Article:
May 15, 2020

Sixth Sunday of Easter / Msgr. Owen F. Campion

The Sunday Readings

Msgr. Owen CampionThe Acts of the Apostles once again this Easter season furnishes the first reading for Mass this weekend. In the readings of the weekends earlier in this season, the identity of the Apostles has clearly been given.

The Apostles had exercised the authority of Jesus in naming a new member of their group, Matthias, who succeeded Judas. St. Peter healed the sick and spoke on behalf of the Apostles as Jesus had spoken.

It was not just simply that the Apostles had been with Jesus as specially selected students and followers. The Lord commissioned them to discharge divine authority itself. Thus, they continued the mission of Jesus the Redeemer.

In this reading, clarifying this identity continues. While Acts already has clearly established that Peter was the head of the Apostles, the character of apostleship also belonged to the others.

For this reading, the central figures are Philip and John. They performed miracles, as Jesus had done. They were part of the community of Apostles, then centered in Jerusalem, gathered around and beside Peter.

The Apostles in Jerusalem sent Philip and John to Samaria. Just as Jesus had led the Samaritan woman, among other foreigners, to embrace the Gospel, the Apostles looked to the eternal life of all people. The love of God stops at no borders. It embraces all humanity. Later, the Apostles went much farther afield, bearing with them the mercy and power of Christ.

They began the brilliant history of evangelization in the Church, still a critical goal for Catholics.

The second reading is from the First Epistle of St. Peter. This reading is a strong, joyful and enthusiastic proclamation of Jesus as Lord, calling believers to listen to and follow him. The Lord should be in their hearts and minds.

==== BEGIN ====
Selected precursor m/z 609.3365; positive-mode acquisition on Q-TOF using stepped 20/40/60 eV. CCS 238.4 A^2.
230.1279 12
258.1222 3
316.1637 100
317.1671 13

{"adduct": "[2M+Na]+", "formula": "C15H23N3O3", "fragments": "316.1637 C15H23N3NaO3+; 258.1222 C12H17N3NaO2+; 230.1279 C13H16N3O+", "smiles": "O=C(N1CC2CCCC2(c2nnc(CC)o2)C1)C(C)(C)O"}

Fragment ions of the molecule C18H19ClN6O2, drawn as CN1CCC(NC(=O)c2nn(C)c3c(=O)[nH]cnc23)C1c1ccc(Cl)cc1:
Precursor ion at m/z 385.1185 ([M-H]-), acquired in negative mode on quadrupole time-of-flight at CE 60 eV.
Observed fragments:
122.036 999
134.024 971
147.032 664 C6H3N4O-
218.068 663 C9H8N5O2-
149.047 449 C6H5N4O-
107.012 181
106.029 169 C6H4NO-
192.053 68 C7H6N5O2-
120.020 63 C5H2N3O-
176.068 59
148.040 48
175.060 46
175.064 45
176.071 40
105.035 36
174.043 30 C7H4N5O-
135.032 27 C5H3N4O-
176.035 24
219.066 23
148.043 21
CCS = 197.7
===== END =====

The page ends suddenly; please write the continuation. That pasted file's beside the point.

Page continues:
St. John’s Gospel furnishes the last reading. Not a resurrection narrative, it nonetheless serves the Church’s purpose as it teaches us this weekend. After celebrating the resurrection for these weeks since Easter, the Church is summoning us to look at our lives.

This reading is our blueprint for life. Our task as disciples is to love others as Jesus loved all. It is crystal clear. Our salvation is in God’s love, given to us in the Lord.

Indeed, the very act of providing us with a blueprint for living is a vitally important gift given in love to us by God.


The next major liturgical event for us will be the celebration of the Solemnity of the Ascension of the Lord. Soon after this feast, we will celebrate the Solemnity of Pentecost. Within sight now is the close of the Easter season.

Already, for weeks, the Church has informed us of the resurrection of Jesus, gloriously occurring after the dreadful events of Good Friday. It has shared with us its joy, echoing the joy of the first Christians. It has reported again and again of the risen Lord’s appearances and admonitions.

Gently, gradually but emphatically, the Church has begun the process of leading us in our day to ask what the resurrection truly means for each of us individually. Is it an anniversary or, for each of us, a personal experience?

The Church will reassure us. Our communion with Jesus was not lost with his ascension when he returned to the Father. Communion remains clearly in the Church, standing with the Apostles and their successors. This link with Peter and the other Apostles also is God’s gift to us.

Through the Church, we hear again the words of Christ. In the Church’s sacraments, Christ’s eternal strength and life continue to flow to us.

These readings call us to peace, hope and goodness. They teach us about life and how to live. †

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